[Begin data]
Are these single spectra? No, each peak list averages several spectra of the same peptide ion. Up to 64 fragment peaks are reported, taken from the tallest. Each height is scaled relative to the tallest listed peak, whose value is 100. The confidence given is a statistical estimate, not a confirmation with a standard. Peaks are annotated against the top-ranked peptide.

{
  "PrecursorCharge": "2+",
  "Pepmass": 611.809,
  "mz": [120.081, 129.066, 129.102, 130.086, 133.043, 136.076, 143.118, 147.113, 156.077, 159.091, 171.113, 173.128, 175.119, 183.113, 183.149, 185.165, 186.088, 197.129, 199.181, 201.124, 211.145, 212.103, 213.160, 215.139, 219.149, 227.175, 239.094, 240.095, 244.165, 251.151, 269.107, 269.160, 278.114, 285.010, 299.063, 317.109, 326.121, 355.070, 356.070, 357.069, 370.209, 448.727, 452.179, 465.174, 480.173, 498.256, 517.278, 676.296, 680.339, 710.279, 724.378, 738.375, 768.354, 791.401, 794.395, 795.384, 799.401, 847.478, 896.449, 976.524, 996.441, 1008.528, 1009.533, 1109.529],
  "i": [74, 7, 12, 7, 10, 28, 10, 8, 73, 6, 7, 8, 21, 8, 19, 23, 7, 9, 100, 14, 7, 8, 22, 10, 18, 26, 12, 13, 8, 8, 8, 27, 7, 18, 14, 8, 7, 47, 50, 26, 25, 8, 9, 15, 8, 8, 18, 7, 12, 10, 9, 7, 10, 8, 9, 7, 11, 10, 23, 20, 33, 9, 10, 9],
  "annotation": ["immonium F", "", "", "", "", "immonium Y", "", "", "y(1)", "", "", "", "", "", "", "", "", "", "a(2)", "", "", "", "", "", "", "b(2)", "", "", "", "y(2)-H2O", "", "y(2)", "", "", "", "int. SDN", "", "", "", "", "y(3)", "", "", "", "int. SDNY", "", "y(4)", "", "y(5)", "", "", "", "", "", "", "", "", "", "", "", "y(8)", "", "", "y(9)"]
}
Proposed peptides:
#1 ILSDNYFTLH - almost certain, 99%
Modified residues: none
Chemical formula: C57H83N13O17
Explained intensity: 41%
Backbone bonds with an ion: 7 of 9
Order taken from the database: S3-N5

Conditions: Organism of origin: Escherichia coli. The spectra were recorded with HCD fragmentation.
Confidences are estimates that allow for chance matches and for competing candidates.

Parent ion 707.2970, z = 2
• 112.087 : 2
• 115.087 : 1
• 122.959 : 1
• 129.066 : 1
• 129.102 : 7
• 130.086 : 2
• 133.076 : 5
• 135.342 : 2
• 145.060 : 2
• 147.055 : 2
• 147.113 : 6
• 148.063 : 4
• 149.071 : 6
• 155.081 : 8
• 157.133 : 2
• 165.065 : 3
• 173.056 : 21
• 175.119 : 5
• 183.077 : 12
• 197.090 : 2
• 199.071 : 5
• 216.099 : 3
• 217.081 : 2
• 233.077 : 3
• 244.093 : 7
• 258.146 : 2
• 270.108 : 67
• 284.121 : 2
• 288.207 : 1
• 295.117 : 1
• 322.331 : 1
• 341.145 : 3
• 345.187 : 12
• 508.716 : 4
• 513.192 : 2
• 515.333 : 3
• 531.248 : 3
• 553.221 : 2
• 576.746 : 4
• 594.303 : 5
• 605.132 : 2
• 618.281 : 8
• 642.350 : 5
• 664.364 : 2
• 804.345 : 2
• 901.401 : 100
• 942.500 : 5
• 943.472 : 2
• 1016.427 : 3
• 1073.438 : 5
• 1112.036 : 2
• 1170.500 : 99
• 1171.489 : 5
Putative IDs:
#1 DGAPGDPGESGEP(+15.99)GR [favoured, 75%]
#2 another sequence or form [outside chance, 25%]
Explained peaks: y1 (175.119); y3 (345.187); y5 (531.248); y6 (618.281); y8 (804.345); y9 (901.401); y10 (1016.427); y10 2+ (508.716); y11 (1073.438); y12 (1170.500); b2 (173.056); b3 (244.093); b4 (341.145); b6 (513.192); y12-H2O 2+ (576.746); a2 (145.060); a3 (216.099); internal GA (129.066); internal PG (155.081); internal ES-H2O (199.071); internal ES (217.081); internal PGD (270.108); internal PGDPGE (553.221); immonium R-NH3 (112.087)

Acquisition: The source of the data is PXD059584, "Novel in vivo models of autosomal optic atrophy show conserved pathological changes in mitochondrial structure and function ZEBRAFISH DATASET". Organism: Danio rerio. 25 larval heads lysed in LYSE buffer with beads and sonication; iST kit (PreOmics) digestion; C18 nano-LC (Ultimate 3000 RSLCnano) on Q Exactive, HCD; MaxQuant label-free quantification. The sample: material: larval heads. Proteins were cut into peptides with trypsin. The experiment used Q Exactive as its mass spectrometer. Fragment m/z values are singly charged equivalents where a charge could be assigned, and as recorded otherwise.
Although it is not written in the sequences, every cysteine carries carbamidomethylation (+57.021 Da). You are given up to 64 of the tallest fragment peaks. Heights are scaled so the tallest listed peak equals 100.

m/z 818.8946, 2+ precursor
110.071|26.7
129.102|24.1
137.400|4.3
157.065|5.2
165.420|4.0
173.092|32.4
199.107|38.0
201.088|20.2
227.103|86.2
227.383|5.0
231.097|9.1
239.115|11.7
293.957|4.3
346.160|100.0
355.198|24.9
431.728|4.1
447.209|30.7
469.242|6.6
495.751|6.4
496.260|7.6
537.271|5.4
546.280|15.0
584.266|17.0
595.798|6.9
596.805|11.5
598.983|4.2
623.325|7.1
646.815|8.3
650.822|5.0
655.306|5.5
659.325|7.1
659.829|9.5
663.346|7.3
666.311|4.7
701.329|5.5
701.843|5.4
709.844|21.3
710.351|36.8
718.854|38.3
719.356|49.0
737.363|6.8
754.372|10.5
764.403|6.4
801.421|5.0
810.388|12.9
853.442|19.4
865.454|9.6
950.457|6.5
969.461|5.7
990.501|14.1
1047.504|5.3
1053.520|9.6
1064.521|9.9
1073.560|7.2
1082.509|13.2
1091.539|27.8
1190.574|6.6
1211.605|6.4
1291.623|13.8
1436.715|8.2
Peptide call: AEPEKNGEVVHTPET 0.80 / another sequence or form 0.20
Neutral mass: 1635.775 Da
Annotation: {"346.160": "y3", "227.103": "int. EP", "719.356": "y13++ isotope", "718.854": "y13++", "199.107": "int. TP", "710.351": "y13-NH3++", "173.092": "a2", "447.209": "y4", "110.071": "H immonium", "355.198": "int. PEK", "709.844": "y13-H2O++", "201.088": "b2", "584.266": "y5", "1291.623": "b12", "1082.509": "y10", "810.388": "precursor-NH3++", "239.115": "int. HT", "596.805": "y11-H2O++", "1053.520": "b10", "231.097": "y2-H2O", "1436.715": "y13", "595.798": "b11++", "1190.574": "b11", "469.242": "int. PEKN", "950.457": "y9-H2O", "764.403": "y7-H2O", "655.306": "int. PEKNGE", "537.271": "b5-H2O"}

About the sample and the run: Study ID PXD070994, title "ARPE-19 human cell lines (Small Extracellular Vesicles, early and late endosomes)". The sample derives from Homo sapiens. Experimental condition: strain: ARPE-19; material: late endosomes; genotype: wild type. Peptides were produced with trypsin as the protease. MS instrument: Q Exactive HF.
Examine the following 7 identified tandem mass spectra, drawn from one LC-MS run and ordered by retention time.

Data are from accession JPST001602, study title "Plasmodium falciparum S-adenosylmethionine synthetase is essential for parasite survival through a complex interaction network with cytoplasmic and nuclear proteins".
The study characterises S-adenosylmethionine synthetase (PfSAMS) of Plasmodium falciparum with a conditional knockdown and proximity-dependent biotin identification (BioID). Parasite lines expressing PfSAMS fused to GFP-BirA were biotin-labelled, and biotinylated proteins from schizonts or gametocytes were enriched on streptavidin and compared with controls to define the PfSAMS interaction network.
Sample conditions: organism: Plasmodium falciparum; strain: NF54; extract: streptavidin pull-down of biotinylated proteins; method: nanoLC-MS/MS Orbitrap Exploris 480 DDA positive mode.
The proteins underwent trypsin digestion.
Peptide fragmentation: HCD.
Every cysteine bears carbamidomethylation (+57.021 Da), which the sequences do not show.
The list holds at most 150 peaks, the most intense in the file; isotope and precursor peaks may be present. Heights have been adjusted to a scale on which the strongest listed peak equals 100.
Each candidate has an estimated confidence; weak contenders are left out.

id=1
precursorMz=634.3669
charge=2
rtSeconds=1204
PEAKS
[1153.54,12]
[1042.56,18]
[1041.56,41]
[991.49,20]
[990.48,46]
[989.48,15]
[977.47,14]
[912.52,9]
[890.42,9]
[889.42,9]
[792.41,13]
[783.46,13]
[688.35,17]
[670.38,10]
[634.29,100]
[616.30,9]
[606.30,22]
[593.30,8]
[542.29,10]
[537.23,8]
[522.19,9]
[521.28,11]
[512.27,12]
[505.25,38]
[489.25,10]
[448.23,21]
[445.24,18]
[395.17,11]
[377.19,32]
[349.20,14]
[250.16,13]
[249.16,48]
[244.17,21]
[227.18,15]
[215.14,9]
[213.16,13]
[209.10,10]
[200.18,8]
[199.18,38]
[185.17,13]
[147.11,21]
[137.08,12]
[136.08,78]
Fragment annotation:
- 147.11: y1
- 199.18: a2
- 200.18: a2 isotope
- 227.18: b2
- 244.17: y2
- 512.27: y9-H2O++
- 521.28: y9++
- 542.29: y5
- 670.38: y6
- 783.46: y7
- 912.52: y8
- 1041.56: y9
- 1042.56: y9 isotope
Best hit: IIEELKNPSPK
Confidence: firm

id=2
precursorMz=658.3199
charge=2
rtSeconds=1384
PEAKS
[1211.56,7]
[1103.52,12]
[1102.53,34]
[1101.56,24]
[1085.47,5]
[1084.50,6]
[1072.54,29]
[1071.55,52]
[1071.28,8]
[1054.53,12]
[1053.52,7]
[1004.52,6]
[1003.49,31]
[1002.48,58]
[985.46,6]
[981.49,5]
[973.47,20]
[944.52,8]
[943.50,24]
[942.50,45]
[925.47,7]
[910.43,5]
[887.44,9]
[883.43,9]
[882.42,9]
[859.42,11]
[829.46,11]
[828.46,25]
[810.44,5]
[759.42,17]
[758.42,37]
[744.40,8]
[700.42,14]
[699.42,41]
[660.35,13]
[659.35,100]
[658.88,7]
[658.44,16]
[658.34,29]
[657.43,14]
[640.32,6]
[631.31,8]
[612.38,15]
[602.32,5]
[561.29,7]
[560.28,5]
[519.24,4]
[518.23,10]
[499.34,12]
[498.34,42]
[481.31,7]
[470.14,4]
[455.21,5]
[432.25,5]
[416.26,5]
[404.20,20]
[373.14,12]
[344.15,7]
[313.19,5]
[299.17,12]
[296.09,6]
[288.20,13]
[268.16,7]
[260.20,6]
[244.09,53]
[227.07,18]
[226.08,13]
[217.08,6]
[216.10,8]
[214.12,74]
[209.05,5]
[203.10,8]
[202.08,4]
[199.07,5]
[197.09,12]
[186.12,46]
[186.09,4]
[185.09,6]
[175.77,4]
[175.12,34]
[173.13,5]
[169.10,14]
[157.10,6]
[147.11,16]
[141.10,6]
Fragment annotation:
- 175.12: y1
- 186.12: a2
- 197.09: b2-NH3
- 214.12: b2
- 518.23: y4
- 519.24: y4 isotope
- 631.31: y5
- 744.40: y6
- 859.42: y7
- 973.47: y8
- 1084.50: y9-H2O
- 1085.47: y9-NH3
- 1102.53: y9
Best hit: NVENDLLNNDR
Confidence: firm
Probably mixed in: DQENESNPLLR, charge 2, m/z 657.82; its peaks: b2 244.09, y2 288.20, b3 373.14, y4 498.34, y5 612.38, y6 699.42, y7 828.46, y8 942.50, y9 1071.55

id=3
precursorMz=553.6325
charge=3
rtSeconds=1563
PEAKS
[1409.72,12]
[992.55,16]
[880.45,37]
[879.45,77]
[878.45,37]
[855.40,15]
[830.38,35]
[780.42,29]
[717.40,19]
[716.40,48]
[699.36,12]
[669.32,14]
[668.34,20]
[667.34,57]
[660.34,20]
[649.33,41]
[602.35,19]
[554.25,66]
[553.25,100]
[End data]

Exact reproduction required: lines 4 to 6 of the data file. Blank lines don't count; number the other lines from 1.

  "Pepmass": 611.809,
  "mz": [120.081, 129.066, 129.102, 130.086, 133.043, 136.076, 143.118, 147.113, 156.077, 159.091, 171.113, 173.128, 175.119, 183.113, 183.149, 185.165, 186.088, 197.129, 199.181, 201.124, 211.145, 212.103, 213.160, 215.139, 219.149, 227.175, 239.094, 240.095, 244.165, 251.151, 269.107, 269.160, 278.114, 285.010, 299.063, 317.109, 326.121, 355.070, 356.070, 357.069, 370.209, 448.727, 452.179, 465.174, 480.173, 498.256, 517.278, 676.296, 680.339, 710.279, 724.378, 738.375, 768.354, 791.401, 794.395, 795.384, 799.401, 847.478, 896.449, 976.524, 996.441, 1008.528, 1009.533, 1109.529],
  "i": [74, 7, 12, 7, 10, 28, 10, 8, 73, 6, 7, 8, 21, 8, 19, 23, 7, 9, 100, 14, 7, 8, 22, 10, 18, 26, 12, 13, 8, 8, 8, 27, 7, 18, 14, 8, 7, 47, 50, 26, 25, 8, 9, 15, 8, 8, 18, 7, 12, 10, 9, 7, 10, 8, 9, 7, 11, 10, 23, 20, 33, 9, 10, 9],